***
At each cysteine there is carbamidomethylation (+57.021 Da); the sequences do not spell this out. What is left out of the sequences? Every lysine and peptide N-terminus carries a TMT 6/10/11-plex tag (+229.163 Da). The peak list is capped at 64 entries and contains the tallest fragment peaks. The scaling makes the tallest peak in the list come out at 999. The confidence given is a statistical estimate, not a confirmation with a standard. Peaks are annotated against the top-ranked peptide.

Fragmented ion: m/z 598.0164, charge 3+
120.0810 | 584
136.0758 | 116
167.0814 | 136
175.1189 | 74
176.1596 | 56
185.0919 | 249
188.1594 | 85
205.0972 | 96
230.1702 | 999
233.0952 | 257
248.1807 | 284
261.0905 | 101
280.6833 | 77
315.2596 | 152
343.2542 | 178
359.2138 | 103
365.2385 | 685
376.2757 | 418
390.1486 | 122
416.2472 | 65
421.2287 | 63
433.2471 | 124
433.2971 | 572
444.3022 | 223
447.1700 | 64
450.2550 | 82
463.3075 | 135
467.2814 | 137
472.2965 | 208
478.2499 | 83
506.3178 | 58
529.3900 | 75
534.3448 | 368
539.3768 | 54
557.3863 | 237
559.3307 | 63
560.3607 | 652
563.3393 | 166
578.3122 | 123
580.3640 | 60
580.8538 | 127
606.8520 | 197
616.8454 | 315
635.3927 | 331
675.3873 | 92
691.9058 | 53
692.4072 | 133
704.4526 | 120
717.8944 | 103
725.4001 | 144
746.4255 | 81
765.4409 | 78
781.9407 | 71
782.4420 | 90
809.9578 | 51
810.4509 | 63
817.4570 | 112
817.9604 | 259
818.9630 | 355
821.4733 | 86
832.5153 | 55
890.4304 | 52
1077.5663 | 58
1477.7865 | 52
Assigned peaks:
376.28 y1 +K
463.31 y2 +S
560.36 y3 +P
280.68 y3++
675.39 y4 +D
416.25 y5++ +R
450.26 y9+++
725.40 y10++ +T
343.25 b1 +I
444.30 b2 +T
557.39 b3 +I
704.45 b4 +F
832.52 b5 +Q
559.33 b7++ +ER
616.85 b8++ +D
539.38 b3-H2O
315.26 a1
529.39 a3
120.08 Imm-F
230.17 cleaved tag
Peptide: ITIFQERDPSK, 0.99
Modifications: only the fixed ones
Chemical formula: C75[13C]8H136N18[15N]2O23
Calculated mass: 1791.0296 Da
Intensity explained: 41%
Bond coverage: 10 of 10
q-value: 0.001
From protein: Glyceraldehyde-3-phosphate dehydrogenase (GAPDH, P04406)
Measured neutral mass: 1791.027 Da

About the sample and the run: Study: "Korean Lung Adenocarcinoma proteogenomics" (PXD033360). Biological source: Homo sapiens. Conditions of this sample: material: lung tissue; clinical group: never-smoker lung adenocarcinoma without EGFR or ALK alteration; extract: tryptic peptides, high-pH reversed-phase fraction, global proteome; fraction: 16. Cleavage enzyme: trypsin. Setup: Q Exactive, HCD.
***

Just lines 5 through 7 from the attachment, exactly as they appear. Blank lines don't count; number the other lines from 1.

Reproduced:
167.0814 | 136
175.1189 | 74
176.1596 | 56